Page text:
DEQ sets hearing, seeks comment on Koocanusa selenium limit
Elevated levels of selenium found in Lake Koocanusa have raised concerns on both sides of the border. The chemical element likely comes from mining operations along the Elk River in Canada, which is a tributary of the 90-mile lake. U.S., Canadian and tribal officials discussed their findings and plans during a roundtable talk in Libby on Nov. 12. (Derrick Perkins/The Western News)
| April 12, 2022 7:00 AM
Again backing a new limit to selenium at Lake Koocanusa, state environmental officials seek input on a procedural cleanup concerning Montana imposing the stricter standard.
The state adopted an 0.8 microgram per liter limit for selenium in December 2020, having then erroneously determined that the standard was no stricter than federal guidelines, according to the state Department of Environmental Quality.
Procedurally, the error allowed DEQ’s Board of Environmental Review to skip submitting formal written findings on the new Koocanusa limit, per state law.
The site-specific standard was later approved in 2021 by the U.S. Environmental Protection Agency, which ultimately recommends a higher 1.5 micrograms per liter limit on still, fresh water.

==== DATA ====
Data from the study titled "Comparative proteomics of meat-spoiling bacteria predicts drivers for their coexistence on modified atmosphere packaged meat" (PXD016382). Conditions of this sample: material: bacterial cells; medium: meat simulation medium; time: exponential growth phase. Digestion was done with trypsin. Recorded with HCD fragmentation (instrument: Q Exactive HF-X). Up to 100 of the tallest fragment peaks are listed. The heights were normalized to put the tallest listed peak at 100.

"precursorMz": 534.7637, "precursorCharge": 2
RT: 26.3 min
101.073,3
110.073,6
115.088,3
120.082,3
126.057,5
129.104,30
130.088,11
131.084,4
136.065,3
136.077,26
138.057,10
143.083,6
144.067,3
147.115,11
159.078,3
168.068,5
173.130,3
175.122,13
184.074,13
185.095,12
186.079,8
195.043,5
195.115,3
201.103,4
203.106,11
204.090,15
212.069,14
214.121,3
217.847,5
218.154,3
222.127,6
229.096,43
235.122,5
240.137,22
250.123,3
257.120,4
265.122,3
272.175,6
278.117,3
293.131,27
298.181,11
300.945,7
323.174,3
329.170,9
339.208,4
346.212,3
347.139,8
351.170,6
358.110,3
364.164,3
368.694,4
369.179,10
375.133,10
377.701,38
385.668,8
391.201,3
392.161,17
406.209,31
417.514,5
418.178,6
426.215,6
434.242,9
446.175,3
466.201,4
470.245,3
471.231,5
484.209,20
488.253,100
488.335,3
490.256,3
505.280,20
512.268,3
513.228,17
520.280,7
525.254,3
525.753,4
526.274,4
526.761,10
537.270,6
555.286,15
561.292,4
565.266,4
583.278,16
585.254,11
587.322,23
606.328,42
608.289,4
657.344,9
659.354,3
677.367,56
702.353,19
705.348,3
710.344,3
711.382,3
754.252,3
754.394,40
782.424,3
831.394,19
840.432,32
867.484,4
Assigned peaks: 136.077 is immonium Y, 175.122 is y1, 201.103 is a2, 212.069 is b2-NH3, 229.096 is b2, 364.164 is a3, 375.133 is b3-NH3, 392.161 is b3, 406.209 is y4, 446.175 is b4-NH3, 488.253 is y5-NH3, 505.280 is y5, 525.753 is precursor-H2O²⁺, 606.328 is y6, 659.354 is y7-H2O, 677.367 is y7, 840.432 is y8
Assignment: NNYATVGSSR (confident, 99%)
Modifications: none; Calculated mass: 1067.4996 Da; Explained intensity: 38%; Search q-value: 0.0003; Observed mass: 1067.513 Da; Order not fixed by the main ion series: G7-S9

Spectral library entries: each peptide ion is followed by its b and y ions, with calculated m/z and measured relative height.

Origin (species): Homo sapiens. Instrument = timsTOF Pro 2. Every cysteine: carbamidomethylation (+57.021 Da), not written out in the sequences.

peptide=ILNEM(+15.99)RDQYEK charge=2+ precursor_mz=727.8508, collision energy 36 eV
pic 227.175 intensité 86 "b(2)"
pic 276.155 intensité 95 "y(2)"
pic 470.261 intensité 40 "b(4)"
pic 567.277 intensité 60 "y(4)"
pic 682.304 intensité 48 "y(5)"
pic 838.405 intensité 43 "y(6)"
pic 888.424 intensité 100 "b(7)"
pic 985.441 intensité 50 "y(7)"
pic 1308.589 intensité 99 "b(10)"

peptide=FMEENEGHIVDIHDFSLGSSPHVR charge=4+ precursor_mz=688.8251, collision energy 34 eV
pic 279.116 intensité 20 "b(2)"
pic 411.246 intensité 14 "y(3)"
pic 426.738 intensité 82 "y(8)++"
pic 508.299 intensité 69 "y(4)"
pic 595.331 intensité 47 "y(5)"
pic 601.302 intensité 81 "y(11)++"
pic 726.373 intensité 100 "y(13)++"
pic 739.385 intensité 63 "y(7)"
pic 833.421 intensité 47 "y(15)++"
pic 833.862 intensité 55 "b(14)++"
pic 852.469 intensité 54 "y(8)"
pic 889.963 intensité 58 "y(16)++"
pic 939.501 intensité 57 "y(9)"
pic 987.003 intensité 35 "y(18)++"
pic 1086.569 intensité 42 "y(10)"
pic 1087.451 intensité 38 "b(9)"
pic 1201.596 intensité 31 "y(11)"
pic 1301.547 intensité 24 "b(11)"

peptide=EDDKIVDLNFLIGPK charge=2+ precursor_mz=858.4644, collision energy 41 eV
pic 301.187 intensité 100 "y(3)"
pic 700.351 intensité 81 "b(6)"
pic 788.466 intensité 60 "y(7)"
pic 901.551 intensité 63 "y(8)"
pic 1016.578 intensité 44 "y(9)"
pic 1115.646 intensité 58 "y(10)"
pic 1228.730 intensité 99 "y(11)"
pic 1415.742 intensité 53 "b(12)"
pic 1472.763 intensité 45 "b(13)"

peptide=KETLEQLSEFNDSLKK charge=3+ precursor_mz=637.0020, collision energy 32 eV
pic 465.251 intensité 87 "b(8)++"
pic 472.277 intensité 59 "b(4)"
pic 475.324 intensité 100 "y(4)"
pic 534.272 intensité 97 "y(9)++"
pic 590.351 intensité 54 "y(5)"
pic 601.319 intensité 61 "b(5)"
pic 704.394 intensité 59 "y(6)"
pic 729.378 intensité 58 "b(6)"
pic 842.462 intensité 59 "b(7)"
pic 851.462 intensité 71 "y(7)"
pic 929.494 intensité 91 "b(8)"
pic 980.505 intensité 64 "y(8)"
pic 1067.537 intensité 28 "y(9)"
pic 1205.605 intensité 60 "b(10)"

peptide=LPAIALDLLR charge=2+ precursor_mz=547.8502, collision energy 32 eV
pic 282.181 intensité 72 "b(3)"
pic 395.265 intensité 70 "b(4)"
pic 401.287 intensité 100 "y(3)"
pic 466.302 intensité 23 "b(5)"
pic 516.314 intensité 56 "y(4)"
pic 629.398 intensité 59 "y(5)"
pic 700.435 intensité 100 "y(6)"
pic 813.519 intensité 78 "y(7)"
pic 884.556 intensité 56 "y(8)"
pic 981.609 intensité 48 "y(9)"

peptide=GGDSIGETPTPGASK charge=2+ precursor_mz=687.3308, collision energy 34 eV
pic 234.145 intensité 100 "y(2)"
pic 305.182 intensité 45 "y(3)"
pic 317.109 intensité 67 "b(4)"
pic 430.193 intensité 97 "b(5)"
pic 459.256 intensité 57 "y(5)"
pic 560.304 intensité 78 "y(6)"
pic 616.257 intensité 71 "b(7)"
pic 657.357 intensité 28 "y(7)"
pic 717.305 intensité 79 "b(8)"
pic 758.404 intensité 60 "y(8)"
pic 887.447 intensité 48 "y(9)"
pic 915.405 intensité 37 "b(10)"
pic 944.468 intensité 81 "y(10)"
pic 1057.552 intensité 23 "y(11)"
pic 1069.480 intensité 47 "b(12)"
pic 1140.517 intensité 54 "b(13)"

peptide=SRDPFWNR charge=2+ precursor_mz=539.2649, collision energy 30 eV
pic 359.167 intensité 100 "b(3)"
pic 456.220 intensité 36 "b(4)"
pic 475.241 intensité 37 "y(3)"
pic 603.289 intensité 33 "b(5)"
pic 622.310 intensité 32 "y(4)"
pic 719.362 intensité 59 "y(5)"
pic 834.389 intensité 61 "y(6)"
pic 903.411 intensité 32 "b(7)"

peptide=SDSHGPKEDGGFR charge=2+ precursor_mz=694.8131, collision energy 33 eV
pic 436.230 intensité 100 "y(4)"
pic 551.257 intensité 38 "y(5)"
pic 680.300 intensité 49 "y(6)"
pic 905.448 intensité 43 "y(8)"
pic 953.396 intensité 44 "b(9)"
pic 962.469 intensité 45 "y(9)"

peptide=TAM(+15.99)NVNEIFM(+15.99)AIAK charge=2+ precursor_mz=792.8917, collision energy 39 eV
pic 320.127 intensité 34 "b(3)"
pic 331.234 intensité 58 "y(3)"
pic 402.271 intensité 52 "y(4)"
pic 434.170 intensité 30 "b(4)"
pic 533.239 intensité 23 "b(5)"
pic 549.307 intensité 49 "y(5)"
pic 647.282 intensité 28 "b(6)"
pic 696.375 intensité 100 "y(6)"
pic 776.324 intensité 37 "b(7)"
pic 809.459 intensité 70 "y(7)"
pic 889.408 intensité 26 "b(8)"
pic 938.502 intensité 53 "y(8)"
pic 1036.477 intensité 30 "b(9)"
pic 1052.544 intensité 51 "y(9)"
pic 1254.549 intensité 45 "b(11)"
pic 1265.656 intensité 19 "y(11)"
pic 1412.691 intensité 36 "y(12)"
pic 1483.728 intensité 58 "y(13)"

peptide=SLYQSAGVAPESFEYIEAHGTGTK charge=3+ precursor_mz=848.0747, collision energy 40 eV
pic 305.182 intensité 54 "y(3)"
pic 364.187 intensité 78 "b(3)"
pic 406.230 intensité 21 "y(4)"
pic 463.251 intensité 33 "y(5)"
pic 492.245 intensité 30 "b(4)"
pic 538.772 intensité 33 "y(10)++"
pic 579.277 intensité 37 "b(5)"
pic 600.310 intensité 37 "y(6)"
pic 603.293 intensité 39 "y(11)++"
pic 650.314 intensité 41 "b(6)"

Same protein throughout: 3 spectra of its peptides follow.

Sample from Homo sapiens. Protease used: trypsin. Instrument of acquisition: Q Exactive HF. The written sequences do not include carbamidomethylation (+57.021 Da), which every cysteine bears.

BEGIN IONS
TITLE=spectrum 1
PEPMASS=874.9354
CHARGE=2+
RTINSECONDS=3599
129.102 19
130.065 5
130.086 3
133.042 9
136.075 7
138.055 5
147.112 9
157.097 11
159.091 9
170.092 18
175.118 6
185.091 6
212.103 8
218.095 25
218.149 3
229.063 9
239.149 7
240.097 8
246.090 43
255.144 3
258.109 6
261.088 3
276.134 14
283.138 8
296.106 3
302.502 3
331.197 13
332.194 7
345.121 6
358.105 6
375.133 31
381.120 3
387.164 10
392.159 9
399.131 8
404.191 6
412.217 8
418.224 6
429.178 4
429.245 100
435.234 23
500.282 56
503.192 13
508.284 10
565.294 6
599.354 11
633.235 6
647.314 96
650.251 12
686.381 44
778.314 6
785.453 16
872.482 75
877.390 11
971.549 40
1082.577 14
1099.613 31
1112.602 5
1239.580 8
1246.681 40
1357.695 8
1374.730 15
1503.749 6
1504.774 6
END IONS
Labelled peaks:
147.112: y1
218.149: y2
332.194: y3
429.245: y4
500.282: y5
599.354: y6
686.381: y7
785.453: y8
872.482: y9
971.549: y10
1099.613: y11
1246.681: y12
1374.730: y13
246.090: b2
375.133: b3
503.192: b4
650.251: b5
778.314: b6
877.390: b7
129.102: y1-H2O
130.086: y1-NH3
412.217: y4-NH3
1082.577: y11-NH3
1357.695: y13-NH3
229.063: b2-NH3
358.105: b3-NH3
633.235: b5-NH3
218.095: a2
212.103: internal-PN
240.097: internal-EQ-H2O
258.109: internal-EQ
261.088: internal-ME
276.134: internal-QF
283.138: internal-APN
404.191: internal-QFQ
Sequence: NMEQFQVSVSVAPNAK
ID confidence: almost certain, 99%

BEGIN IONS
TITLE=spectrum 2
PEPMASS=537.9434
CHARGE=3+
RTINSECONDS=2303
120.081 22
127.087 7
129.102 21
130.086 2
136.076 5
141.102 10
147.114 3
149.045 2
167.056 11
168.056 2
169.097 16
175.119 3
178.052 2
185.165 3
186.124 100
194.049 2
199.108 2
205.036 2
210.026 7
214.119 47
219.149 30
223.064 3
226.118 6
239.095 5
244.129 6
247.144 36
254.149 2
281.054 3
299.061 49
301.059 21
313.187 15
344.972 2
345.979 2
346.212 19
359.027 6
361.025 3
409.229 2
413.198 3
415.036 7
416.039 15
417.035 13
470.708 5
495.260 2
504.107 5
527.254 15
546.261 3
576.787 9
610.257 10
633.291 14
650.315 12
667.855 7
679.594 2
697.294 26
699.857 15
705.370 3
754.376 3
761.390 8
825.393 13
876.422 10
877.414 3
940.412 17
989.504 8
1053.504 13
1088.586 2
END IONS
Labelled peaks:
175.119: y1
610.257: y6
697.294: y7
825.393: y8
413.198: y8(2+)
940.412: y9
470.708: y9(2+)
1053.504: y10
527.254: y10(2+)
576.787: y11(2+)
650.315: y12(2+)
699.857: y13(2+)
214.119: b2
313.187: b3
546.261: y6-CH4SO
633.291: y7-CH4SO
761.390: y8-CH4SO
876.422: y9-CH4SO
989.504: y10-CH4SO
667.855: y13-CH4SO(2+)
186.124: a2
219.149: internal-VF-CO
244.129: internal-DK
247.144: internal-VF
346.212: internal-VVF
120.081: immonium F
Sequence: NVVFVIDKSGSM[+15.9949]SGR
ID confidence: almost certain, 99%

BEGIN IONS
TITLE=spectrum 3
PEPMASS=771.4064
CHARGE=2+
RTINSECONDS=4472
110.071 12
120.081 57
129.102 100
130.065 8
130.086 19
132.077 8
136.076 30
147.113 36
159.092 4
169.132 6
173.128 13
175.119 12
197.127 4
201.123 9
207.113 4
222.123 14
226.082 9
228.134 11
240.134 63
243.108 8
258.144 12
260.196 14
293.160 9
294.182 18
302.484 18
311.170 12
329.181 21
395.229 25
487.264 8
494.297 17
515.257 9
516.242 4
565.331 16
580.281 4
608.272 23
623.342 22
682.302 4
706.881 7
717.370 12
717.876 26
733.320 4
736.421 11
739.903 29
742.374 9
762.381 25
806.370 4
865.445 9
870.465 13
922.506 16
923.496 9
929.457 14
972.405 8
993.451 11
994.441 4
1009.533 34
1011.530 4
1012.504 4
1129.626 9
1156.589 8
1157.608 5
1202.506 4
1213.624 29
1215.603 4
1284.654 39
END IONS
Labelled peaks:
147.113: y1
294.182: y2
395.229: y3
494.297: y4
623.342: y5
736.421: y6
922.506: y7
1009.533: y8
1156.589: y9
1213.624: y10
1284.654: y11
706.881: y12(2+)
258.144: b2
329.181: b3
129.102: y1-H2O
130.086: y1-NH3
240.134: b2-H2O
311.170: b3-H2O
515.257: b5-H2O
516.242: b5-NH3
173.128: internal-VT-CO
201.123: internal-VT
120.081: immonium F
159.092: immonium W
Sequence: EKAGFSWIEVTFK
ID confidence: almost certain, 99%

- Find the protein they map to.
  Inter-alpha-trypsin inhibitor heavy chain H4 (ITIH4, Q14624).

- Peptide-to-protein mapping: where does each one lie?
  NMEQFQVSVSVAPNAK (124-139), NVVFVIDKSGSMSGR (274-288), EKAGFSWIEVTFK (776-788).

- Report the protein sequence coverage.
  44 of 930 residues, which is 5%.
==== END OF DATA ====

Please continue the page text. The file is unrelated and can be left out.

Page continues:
Two petitions resulted — one from the Lincoln County Commission, the second from Canadian coal miner Teck Resources Ltd. — calling for a review of the stricter site-specific standard.
In February, the DEQ board reversed its past decision and agreed that the new Koocanusa limit was indeed stricter than EPA recommendation. The reversal now requires the state to submit formal written findings on the matter.
The drafted findings are available at deq.mt.gov, under the “Public Comment Opportunities” tab.
“The rule-making record provides sufficient evidence to support the 0.8 (microgram per liter) site-specific water column standard … as necessary to protect the environment,” according to the DEQ’s new draft findings.
“The site-specific water column standard for Lake Koocanusa will not have a substantial economic impact on the regulated community,” the findings note. “There will be no additional costs to the regulated community … and the standard is achievable under current technology.”
Commenters have until 5 p.m. May 4 to submit written data, views or arguments on the stricter state limit, according to DEQ.
Written information comments may be submitted to Catherine Armstrong, paralegal, Department of Environmental Quality, P.O. Box 200901, Helena, MT 59620-0901; faxed to 406-444-4386; or emailed to Catherine.Armstrong2@mt.gov.
The public could also speak during a hearing set for 10 a.m. April 26 at Helena in Room 111 of the Metcalf Building, 1520 East Sixth Ave., with an option to attend the meeting online.